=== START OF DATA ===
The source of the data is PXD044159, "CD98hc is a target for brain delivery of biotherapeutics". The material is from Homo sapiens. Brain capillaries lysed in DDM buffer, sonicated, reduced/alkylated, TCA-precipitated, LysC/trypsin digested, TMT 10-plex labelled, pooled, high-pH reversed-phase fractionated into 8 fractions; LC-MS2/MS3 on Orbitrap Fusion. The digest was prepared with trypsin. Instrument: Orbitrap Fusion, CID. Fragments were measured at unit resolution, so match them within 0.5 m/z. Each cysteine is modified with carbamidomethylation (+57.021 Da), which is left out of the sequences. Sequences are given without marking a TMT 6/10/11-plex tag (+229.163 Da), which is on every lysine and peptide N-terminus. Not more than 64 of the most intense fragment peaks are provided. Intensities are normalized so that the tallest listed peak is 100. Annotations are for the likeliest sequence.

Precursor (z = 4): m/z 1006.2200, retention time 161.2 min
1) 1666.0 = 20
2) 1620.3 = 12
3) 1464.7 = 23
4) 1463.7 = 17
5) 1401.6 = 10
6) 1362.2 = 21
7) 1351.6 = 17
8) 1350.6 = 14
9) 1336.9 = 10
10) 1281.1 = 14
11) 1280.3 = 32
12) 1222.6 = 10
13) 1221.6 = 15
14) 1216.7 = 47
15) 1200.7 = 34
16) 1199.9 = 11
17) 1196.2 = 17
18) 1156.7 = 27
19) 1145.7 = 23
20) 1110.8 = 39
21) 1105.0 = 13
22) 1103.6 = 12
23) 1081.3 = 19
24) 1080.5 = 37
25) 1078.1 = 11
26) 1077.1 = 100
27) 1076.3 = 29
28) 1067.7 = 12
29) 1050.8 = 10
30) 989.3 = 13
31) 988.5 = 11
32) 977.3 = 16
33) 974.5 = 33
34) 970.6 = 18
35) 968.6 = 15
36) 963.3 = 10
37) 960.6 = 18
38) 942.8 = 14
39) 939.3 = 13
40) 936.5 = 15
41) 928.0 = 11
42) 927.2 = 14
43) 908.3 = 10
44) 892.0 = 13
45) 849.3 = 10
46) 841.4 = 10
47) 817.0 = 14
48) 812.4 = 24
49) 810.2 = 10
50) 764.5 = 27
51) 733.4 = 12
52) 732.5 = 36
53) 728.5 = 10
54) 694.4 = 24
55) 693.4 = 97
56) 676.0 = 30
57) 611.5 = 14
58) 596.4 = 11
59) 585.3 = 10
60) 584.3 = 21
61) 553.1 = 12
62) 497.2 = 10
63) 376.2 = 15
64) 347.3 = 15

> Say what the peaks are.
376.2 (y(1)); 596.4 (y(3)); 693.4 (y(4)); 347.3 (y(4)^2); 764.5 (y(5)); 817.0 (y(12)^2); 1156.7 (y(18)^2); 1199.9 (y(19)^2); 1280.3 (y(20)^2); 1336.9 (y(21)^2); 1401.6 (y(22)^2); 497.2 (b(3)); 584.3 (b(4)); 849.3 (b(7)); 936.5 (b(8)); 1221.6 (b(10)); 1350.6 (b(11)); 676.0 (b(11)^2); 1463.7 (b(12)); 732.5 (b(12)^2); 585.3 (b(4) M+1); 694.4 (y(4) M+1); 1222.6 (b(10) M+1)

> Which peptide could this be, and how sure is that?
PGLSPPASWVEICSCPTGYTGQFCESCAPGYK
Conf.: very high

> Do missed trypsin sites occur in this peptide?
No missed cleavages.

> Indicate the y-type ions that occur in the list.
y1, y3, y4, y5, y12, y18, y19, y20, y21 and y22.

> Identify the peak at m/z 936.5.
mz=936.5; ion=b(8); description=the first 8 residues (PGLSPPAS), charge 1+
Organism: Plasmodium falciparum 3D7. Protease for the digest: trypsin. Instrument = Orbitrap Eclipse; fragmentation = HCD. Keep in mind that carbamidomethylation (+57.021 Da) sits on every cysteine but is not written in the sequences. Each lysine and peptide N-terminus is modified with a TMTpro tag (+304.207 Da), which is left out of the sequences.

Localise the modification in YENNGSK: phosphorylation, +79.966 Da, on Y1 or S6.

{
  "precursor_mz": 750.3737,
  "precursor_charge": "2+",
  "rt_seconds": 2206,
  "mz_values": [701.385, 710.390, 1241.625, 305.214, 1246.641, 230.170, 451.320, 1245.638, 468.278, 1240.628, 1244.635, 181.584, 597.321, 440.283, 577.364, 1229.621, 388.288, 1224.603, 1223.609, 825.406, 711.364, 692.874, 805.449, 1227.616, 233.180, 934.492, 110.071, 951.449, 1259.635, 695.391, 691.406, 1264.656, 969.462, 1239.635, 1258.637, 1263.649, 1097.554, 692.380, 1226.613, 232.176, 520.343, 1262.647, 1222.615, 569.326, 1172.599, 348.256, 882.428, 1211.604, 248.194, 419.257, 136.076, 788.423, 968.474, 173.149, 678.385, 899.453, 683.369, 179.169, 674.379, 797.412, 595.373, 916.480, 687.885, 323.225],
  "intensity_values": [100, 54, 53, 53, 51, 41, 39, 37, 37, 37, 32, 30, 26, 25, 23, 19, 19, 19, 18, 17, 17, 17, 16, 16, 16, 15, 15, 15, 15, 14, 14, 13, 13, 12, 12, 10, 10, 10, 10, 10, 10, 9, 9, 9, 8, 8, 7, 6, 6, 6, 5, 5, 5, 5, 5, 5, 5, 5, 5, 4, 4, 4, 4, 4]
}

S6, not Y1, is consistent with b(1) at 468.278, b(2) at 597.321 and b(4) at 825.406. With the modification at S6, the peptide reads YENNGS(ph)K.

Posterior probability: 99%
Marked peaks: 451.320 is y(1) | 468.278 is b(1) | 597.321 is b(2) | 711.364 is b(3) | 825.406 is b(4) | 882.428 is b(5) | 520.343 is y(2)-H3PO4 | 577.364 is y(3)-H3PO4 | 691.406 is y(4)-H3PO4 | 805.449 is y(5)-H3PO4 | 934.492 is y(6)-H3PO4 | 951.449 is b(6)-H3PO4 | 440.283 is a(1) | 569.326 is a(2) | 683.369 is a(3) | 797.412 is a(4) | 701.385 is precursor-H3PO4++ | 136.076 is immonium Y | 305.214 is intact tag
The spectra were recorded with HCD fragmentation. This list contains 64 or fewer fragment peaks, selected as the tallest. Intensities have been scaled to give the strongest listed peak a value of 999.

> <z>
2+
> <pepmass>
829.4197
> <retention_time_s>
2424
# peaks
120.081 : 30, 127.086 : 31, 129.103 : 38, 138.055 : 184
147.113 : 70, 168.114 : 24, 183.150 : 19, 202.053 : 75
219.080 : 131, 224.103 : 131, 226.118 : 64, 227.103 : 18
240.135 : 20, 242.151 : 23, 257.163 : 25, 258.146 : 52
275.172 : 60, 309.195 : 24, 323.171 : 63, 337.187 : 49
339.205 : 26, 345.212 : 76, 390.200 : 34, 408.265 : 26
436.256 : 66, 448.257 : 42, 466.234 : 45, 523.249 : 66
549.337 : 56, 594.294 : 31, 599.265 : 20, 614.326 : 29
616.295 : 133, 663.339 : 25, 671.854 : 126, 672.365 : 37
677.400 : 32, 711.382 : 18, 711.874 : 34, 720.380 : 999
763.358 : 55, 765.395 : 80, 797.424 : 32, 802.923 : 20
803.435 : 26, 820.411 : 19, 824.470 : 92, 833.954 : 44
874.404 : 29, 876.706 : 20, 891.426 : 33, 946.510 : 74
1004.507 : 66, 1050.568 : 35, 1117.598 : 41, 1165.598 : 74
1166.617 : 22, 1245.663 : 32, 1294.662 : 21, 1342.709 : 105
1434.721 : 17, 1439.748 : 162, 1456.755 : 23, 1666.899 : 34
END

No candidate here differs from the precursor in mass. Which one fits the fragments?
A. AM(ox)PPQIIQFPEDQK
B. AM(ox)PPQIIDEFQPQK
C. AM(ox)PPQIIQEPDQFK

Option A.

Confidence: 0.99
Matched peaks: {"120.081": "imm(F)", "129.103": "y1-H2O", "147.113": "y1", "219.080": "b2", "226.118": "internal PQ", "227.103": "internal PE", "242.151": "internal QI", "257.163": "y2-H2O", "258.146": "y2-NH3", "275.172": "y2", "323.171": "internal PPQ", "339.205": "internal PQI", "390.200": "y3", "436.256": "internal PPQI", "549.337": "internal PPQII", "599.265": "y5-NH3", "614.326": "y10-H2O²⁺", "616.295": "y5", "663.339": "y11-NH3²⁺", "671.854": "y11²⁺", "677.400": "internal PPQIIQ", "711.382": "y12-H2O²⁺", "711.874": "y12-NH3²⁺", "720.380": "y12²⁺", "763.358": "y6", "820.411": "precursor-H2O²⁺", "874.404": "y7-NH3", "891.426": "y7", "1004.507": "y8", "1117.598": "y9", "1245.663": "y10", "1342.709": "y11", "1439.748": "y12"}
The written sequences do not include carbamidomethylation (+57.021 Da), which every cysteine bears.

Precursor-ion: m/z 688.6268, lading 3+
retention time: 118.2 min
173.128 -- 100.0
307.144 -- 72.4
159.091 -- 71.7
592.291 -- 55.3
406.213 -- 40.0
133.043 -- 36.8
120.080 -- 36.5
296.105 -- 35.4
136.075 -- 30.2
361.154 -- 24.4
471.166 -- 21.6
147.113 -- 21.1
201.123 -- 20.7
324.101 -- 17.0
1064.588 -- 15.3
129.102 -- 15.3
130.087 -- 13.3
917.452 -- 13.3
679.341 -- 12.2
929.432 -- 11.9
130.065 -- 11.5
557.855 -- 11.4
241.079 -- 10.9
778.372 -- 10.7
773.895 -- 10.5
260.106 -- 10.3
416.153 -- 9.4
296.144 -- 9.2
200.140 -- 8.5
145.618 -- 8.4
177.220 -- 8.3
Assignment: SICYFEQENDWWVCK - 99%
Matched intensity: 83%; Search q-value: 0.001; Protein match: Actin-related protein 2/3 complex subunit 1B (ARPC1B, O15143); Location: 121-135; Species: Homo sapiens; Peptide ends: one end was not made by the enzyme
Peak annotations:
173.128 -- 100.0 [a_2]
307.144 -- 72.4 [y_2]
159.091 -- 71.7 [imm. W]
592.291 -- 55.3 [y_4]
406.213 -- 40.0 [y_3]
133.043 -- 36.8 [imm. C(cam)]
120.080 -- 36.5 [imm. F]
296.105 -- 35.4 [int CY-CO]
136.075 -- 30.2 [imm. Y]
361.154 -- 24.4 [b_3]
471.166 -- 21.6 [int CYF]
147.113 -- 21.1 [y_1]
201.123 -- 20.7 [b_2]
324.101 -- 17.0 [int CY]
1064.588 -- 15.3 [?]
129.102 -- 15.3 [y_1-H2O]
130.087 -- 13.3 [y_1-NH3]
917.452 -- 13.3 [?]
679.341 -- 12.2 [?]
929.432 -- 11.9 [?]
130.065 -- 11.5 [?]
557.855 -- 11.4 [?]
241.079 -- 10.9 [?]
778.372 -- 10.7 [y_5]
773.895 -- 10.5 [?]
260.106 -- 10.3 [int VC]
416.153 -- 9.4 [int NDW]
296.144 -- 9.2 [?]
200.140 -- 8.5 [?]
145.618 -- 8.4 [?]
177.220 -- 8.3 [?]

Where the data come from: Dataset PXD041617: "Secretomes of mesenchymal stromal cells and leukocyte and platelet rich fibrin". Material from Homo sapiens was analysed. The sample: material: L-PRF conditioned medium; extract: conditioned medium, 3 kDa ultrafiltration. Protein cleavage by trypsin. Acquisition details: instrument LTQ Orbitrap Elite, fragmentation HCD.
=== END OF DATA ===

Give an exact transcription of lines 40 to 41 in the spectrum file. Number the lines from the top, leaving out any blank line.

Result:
38) 942.8 = 14
39) 939.3 = 13